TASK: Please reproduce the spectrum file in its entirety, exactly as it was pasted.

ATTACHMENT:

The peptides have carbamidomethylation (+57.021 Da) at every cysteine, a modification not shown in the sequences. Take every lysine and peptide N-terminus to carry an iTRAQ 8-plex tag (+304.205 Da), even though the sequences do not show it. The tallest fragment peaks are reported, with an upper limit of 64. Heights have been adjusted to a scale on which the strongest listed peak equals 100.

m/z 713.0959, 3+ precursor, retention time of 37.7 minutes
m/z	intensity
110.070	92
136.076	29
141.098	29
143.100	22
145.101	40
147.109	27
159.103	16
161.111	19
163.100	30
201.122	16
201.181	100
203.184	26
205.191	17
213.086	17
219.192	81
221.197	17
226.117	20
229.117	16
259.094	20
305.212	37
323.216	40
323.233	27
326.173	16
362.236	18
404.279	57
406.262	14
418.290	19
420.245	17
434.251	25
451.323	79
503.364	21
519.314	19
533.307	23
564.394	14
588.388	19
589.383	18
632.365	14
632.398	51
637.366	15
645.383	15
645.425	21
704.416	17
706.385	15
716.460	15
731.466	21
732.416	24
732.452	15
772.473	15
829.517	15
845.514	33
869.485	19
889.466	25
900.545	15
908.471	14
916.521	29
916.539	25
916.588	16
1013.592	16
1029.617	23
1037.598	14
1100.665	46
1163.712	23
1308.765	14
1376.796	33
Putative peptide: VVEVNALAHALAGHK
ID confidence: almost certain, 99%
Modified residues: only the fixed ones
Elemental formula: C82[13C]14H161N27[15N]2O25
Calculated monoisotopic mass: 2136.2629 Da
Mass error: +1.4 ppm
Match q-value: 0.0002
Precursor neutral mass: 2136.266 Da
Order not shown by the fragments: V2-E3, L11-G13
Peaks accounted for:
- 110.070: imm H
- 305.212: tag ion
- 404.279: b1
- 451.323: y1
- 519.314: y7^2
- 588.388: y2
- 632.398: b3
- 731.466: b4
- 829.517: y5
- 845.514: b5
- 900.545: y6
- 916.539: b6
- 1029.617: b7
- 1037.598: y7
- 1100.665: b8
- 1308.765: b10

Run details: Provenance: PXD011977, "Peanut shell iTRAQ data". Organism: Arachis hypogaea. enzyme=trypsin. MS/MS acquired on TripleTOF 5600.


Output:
The peptides have carbamidomethylation (+57.021 Da) at every cysteine, a modification not shown in the sequences. Take every lysine and peptide N-terminus to carry an iTRAQ 8-plex tag (+304.205 Da), even though the sequences do not show it. The tallest fragment peaks are reported, with an upper limit of 64. Heights have been adjusted to a scale on which the strongest listed peak equals 100.

m/z 713.0959, 3+ precursor, retention time of 37.7 minutes
m/z	intensity
110.070	92
136.076	29
141.098	29
143.100	22
145.101	40
147.109	27
159.103	16
161.111	19
163.100	30
201.122	16
201.181	100
203.184	26
205.191	17
213.086	17
219.192	81
221.197	17
226.117	20
229.117	16
259.094	20
305.212	37
323.216	40
323.233	27
326.173	16
362.236	18
404.279	57
406.262	14
418.290	19
420.245	17
434.251	25
451.323	79
503.364	21
519.314	19
533.307	23
564.394	14
588.388	19
589.383	18
632.365	14
632.398	51
637.366	15
645.383	15
645.425	21
704.416	17
706.385	15
716.460	15
731.466	21
732.416	24
732.452	15
772.473	15
829.517	15
845.514	33
869.485	19
889.466	25
900.545	15
908.471	14
916.521	29
916.539	25
916.588	16
1013.592	16
1029.617	23
1037.598	14
1100.665	46
1163.712	23
1308.765	14
1376.796	33
Putative peptide: VVEVNALAHALAGHK
ID confidence: almost certain, 99%
Modified residues: only the fixed ones
Elemental formula: C82[13C]14H161N27[15N]2O25
Calculated monoisotopic mass: 2136.2629 Da
Mass error: +1.4 ppm
Match q-value: 0.0002
Precursor neutral mass: 2136.266 Da
Order not shown by the fragments: V2-E3, L11-G13
Peaks accounted for:
- 110.070: imm H
- 305.212: tag ion
- 404.279: b1
- 451.323: y1
- 519.314: y7^2
- 588.388: y2
- 632.398: b3
- 731.466: b4
- 829.517: y5
- 845.514: b5
- 900.545: y6
- 916.539: b6
- 1029.617: b7
- 1037.598: y7
- 1100.665: b8
- 1308.765: b10

Run details: Provenance: PXD011977, "Peanut shell iTRAQ data". Organism: Arachis hypogaea. enzyme=trypsin. MS/MS acquired on TripleTOF 5600.